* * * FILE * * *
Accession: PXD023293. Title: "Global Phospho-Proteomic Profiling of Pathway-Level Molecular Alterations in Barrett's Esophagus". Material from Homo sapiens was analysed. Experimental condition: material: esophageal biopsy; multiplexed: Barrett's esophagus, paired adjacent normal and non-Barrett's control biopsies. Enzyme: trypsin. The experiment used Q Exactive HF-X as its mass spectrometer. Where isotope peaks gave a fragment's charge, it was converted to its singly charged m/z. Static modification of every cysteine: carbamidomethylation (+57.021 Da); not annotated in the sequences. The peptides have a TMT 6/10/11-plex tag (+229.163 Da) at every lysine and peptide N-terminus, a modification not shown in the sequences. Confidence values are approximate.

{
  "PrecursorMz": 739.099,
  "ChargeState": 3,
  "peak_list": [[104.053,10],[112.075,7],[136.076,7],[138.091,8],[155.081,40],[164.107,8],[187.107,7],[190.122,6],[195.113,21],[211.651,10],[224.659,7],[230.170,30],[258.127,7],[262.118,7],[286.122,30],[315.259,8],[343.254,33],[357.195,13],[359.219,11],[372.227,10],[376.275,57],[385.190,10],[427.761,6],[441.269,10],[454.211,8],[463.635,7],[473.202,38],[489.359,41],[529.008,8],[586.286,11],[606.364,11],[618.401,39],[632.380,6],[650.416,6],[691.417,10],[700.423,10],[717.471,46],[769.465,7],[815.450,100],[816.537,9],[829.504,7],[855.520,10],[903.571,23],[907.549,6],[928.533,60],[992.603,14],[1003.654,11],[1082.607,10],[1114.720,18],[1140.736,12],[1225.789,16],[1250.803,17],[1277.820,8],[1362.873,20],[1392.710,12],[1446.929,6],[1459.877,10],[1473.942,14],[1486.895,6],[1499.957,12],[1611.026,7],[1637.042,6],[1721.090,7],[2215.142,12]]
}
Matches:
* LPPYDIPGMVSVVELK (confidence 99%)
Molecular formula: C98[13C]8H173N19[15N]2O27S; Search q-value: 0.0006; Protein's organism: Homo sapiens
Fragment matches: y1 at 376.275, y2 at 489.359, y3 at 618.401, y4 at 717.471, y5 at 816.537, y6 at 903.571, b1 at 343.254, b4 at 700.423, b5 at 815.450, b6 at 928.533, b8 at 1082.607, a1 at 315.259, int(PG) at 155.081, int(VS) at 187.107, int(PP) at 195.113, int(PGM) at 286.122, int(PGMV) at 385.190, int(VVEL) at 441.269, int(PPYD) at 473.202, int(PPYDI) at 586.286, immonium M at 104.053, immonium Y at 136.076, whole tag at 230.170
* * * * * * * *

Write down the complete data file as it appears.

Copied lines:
Accession: PXD023293. Title: "Global Phospho-Proteomic Profiling of Pathway-Level Molecular Alterations in Barrett's Esophagus". Material from Homo sapiens was analysed. Experimental condition: material: esophageal biopsy; multiplexed: Barrett's esophagus, paired adjacent normal and non-Barrett's control biopsies. Enzyme: trypsin. The experiment used Q Exactive HF-X as its mass spectrometer. Where isotope peaks gave a fragment's charge, it was converted to its singly charged m/z. Static modification of every cysteine: carbamidomethylation (+57.021 Da); not annotated in the sequences. The peptides have a TMT 6/10/11-plex tag (+229.163 Da) at every lysine and peptide N-terminus, a modification not shown in the sequences. Confidence values are approximate.

{
  "PrecursorMz": 739.099,
  "ChargeState": 3,
  "peak_list": [[104.053,10],[112.075,7],[136.076,7],[138.091,8],[155.081,40],[164.107,8],[187.107,7],[190.122,6],[195.113,21],[211.651,10],[224.659,7],[230.170,30],[258.127,7],[262.118,7],[286.122,30],[315.259,8],[343.254,33],[357.195,13],[359.219,11],[372.227,10],[376.275,57],[385.190,10],[427.761,6],[441.269,10],[454.211,8],[463.635,7],[473.202,38],[489.359,41],[529.008,8],[586.286,11],[606.364,11],[618.401,39],[632.380,6],[650.416,6],[691.417,10],[700.423,10],[717.471,46],[769.465,7],[815.450,100],[816.537,9],[829.504,7],[855.520,10],[903.571,23],[907.549,6],[928.533,60],[992.603,14],[1003.654,11],[1082.607,10],[1114.720,18],[1140.736,12],[1225.789,16],[1250.803,17],[1277.820,8],[1362.873,20],[1392.710,12],[1446.929,6],[1459.877,10],[1473.942,14],[1486.895,6],[1499.957,12],[1611.026,7],[1637.042,6],[1721.090,7],[2215.142,12]]
}
Matches:
* LPPYDIPGMVSVVELK (confidence 99%)
Molecular formula: C98[13C]8H173N19[15N]2O27S; Search q-value: 0.0006; Protein's organism: Homo sapiens
Fragment matches: y1 at 376.275, y2 at 489.359, y3 at 618.401, y4 at 717.471, y5 at 816.537, y6 at 903.571, b1 at 343.254, b4 at 700.423, b5 at 815.450, b6 at 928.533, b8 at 1082.607, a1 at 315.259, int(PG) at 155.081, int(VS) at 187.107, int(PP) at 195.113, int(PGM) at 286.122, int(PGMV) at 385.190, int(VVEL) at 441.269, int(PPYD) at 473.202, int(PPYDI) at 586.286, immonium M at 104.053, immonium Y at 136.076, whole tag at 230.170